March 22, 2014

Back in Zanzibar

Dear readers,

I'm back in Zanzibar for the first time since 2010. I am here to complete my dissertation research by looking at Omani migration and the current Omani diplomatic engagement with Zanzibar. It sure is an interesting time to be here! The new constitutional process is all over the news, with the question of the union between Zanzibar and Tanganyika at the forefront. The Union, or Muungano, is at the center of the creation of modern Tanzania. The Union was originally the result of secret talks between former Tanganyikan president Julius Nyerere and former Zanzibar president Abeid Karume after the Zanzibar Revolution of 1964. Initially the Union was supposed to be for a period of ten years, but it has continued until now. The mainland government's control (especially in terms of security and policing, and the power grid) has been and is a sore spot for many Zanzibaris, who feel it is a new form of colonialism. Yesterday Tanzanian president Jakaya Kikwete gave a major speech in which he addressed the union, and rejected the idea of a tri-governmental structure (an idea proposed by CUF representatives, Zanzibar's largest opposition party.) The speech caused an uproar among the opposition, who see in Kikwete's pronouncements a violation of the democratic process and an attempt by CCM to dominate the constitutional proceedings.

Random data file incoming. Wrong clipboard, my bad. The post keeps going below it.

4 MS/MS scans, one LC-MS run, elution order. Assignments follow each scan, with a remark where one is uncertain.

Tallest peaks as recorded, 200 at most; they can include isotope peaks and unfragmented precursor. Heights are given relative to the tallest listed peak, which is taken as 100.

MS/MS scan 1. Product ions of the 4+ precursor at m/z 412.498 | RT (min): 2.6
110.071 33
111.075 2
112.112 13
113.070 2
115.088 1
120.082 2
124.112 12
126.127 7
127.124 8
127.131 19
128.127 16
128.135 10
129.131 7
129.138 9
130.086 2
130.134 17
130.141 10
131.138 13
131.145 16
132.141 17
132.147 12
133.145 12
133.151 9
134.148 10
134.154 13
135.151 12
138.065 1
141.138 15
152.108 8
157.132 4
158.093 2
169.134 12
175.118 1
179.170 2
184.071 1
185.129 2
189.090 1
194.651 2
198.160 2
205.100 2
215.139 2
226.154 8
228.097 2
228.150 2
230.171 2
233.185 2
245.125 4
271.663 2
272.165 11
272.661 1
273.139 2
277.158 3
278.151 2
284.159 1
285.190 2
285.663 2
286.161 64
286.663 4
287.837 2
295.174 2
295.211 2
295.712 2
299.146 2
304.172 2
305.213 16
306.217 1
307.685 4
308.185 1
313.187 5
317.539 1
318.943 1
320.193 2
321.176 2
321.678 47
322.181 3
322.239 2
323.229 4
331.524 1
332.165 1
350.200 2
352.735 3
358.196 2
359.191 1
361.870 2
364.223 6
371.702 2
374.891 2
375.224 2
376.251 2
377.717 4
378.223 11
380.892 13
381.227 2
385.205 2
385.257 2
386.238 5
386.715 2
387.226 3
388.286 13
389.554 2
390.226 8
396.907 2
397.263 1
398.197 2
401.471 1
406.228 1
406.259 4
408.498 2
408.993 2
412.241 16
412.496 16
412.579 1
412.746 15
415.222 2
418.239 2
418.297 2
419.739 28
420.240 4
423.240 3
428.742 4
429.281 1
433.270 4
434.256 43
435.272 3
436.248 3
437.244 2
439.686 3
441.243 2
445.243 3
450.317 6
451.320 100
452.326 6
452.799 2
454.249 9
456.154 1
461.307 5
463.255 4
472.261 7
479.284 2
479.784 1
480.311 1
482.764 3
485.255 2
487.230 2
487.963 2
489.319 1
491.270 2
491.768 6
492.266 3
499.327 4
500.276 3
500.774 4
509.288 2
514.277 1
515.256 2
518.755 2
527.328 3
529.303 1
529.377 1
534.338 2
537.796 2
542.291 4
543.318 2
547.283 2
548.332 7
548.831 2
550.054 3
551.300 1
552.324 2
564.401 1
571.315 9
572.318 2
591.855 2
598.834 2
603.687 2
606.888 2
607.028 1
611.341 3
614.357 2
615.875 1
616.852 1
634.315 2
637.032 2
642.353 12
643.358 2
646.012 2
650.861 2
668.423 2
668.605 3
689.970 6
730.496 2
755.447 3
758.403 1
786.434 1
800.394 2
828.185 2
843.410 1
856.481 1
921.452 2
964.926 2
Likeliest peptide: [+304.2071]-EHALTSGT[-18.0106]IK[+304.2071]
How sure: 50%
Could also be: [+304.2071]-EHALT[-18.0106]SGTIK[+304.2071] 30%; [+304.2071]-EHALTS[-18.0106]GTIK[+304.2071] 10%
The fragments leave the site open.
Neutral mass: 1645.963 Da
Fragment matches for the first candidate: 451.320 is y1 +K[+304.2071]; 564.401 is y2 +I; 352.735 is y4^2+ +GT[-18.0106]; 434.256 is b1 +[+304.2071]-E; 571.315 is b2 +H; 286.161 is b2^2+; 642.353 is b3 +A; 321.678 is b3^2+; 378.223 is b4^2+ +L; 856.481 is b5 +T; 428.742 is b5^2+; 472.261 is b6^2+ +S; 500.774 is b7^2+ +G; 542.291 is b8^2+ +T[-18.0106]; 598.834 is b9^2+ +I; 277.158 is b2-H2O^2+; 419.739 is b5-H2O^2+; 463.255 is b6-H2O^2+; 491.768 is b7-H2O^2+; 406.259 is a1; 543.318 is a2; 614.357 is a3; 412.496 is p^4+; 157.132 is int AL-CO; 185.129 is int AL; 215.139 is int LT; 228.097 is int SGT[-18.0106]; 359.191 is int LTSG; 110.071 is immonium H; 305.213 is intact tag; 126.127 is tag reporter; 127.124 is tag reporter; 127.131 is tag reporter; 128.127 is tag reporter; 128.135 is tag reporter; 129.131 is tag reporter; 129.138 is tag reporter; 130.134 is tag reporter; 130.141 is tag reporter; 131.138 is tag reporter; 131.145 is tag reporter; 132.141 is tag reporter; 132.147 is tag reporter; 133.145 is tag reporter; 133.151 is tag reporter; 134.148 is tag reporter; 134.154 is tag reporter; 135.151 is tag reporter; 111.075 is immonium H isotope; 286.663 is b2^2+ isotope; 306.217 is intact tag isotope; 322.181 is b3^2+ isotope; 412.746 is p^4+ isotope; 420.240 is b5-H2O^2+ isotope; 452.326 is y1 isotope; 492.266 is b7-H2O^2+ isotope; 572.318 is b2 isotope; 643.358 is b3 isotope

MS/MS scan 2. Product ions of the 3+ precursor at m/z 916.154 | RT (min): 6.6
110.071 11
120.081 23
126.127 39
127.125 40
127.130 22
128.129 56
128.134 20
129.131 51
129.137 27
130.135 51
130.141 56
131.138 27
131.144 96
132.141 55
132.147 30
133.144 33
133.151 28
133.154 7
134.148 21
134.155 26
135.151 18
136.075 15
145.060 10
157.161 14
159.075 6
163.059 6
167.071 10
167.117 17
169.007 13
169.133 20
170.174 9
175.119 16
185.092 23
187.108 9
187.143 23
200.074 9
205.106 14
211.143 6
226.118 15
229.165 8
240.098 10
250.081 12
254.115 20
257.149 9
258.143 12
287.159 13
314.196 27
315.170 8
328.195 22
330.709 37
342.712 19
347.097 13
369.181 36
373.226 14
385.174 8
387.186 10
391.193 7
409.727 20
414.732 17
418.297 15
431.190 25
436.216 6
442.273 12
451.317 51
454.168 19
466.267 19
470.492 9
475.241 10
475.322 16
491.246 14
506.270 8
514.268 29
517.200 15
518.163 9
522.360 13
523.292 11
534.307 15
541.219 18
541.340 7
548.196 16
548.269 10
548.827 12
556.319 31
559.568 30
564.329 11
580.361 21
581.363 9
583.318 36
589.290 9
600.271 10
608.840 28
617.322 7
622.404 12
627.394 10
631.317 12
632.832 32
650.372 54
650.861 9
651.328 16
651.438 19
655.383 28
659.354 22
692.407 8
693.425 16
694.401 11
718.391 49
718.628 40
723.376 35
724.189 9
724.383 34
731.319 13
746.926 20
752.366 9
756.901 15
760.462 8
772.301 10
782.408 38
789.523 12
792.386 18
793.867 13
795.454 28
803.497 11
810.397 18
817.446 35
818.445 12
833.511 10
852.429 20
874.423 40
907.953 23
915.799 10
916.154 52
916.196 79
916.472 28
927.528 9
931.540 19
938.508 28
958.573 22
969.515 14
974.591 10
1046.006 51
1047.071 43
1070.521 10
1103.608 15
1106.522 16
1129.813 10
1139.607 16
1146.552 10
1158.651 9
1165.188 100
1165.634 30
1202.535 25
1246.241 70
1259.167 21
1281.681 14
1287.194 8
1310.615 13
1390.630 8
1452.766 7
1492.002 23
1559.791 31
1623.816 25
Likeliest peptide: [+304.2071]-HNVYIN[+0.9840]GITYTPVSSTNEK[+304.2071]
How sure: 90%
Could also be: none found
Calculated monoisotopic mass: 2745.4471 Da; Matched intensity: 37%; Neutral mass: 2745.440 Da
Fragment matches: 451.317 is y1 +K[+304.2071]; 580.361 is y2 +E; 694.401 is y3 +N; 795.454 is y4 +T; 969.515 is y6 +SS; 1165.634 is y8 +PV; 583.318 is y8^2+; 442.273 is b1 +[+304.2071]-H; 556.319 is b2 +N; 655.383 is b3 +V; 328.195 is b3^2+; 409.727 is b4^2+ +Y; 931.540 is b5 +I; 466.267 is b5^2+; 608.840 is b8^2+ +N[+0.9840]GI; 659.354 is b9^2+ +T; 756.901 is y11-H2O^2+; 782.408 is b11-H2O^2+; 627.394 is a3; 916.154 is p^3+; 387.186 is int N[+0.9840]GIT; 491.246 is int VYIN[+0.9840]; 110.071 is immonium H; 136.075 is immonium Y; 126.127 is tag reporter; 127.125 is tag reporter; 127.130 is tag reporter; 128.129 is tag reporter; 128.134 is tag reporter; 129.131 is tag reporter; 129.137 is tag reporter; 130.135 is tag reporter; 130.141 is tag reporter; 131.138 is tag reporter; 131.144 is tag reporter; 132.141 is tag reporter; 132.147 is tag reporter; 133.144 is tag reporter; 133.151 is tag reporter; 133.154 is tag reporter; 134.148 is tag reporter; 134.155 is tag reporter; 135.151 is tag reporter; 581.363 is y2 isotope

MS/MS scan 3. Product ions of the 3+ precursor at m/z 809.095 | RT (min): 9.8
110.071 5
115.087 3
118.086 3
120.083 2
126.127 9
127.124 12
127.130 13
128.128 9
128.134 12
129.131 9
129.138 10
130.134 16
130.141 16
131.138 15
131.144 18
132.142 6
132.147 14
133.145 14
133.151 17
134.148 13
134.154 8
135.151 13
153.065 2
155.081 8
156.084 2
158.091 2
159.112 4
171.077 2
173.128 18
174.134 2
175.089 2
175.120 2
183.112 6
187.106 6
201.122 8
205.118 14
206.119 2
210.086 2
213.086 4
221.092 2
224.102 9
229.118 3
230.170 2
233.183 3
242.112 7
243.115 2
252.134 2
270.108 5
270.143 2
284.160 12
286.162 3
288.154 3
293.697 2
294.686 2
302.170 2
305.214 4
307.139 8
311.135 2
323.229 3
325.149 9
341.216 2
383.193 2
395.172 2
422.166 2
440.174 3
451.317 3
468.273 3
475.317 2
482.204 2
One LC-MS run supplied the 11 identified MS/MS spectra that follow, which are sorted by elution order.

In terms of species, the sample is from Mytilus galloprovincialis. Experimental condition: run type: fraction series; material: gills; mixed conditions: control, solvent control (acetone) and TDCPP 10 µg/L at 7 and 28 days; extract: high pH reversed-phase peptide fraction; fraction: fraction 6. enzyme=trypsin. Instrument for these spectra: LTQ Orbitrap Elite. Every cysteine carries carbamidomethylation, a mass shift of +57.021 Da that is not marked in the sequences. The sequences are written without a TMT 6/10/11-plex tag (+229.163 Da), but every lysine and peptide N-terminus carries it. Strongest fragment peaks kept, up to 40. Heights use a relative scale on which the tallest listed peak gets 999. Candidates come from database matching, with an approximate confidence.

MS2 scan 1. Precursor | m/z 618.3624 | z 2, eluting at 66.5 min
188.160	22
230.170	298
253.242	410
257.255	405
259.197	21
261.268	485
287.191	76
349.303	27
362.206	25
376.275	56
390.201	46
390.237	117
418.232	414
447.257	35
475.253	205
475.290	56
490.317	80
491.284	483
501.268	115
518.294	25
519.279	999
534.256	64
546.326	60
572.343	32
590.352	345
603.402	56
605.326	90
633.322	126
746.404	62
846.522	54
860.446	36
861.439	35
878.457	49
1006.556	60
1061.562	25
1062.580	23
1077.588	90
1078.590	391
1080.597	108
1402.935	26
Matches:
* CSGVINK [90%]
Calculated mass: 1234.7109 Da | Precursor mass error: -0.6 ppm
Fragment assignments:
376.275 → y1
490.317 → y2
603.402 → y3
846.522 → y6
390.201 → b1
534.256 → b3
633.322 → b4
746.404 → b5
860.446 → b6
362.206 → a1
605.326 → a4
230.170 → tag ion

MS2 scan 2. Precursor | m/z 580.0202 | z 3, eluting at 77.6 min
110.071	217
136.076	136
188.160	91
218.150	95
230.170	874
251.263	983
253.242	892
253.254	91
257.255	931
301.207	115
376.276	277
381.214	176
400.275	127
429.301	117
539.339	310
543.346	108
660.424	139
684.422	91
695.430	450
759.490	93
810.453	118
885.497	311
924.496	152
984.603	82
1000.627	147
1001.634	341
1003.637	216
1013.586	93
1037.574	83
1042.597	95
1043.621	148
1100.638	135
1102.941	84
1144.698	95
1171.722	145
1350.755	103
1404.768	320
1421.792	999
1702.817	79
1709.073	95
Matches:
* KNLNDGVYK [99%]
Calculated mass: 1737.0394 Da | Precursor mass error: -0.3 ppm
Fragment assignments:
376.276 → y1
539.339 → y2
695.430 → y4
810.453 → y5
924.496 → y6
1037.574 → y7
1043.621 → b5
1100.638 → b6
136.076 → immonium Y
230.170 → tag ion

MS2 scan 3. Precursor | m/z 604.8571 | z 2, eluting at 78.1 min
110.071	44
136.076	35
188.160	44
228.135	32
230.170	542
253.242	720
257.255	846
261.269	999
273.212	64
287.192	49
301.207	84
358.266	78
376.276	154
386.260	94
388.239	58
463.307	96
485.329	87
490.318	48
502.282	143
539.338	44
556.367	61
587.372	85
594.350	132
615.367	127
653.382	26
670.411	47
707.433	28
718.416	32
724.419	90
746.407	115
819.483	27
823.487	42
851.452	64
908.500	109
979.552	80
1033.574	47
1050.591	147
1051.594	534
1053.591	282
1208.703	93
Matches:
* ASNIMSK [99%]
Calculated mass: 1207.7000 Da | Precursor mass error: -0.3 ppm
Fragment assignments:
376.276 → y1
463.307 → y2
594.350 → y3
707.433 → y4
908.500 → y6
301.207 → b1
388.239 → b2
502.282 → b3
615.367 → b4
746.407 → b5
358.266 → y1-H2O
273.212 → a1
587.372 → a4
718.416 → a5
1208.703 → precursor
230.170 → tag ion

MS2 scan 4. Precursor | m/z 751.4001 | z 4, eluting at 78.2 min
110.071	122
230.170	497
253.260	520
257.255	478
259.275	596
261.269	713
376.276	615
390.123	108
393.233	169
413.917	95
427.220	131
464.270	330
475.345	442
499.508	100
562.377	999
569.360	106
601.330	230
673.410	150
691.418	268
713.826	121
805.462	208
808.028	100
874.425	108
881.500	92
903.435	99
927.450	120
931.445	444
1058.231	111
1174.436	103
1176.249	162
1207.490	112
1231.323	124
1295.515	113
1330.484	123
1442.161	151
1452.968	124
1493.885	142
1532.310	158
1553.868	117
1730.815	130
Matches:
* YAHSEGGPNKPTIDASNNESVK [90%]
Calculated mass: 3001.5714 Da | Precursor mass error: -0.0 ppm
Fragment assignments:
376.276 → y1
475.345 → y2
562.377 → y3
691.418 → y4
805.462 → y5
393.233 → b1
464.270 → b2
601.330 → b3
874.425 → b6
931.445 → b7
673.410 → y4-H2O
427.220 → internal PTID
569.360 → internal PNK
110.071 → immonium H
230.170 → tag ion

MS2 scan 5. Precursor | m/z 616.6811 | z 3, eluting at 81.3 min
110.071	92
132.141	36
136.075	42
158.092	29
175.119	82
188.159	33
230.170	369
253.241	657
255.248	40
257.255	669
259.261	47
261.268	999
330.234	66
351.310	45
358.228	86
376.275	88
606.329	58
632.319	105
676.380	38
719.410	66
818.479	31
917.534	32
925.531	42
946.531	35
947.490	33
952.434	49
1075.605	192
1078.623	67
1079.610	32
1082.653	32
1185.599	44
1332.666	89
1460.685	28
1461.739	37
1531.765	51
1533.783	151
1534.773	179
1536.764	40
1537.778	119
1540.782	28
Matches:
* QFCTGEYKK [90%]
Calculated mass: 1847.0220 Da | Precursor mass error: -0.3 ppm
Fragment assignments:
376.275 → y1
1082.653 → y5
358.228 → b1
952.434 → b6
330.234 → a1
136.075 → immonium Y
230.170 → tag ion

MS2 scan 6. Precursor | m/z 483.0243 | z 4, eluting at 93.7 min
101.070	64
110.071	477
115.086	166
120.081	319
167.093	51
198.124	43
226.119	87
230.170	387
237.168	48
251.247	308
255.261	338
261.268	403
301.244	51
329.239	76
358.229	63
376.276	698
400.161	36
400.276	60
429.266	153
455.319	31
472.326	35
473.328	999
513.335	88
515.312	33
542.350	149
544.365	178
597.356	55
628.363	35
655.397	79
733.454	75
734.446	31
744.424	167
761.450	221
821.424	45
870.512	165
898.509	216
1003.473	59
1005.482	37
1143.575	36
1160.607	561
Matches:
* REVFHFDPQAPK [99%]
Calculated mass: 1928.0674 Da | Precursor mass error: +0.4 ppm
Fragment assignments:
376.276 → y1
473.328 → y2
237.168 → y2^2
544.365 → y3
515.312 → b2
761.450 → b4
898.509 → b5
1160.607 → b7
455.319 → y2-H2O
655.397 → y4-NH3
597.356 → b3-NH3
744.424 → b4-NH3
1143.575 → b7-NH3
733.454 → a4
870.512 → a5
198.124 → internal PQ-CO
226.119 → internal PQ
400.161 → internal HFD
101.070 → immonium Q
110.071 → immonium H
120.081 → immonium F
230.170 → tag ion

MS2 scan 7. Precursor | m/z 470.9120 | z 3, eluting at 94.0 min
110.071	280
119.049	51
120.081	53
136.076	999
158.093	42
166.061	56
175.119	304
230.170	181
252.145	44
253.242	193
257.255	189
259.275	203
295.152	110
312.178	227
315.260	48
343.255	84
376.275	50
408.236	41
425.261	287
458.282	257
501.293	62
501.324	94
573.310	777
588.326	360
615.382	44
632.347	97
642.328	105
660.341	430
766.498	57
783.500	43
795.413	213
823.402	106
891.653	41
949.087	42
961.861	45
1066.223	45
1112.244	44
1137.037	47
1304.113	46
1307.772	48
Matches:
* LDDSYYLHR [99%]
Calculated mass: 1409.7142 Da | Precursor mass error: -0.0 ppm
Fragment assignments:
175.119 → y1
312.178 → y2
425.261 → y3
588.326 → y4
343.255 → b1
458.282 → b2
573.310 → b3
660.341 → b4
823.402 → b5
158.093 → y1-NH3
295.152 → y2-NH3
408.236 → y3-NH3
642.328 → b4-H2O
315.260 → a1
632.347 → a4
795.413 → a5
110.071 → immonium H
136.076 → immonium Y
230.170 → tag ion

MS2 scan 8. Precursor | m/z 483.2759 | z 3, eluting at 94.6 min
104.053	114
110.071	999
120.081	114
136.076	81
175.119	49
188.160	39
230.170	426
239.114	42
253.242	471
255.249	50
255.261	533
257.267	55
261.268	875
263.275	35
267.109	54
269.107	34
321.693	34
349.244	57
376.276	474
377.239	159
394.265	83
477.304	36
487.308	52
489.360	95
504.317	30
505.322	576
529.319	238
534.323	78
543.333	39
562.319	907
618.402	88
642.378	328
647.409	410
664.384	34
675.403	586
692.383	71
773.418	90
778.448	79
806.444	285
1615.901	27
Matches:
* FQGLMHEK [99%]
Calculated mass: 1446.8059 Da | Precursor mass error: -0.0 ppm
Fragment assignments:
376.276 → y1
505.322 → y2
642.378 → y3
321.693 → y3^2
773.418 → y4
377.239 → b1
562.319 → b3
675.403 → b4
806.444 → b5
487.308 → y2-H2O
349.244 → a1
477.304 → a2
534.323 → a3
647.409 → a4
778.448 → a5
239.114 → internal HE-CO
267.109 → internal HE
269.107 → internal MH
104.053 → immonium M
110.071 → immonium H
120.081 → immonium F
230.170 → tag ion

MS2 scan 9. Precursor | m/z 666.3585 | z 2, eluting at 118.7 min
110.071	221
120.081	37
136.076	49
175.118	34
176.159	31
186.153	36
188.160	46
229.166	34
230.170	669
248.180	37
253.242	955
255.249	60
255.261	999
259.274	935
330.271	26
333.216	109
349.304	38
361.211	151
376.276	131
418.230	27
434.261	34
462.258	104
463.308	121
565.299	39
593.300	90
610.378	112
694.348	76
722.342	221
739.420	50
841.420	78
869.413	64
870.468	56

The island is booming, at least in terms of tourist development; the number of luxury hotels and restaurants has skyrocketed. One particular restaurant called 6 South has just sprung up next to New Africa Hotel, complete with fountains and a giant wall of falling water in the entrance. It is all very plush, but it is hard to know (or is it?) who is really benefiting from this influx.  And aside from that, how many empty rooms do these luxury hotels have, while many Zanzibaris live on a thousand shillings a day? One Zanzibari lady of Goan origin complained to me that she was being hassled by the government because she lived in an area of high tourist traffic and no longer could afford to keep her restaurant open. It seems gentrification has come to Zanzibar to stay. Bring on the pumpernickel bagels!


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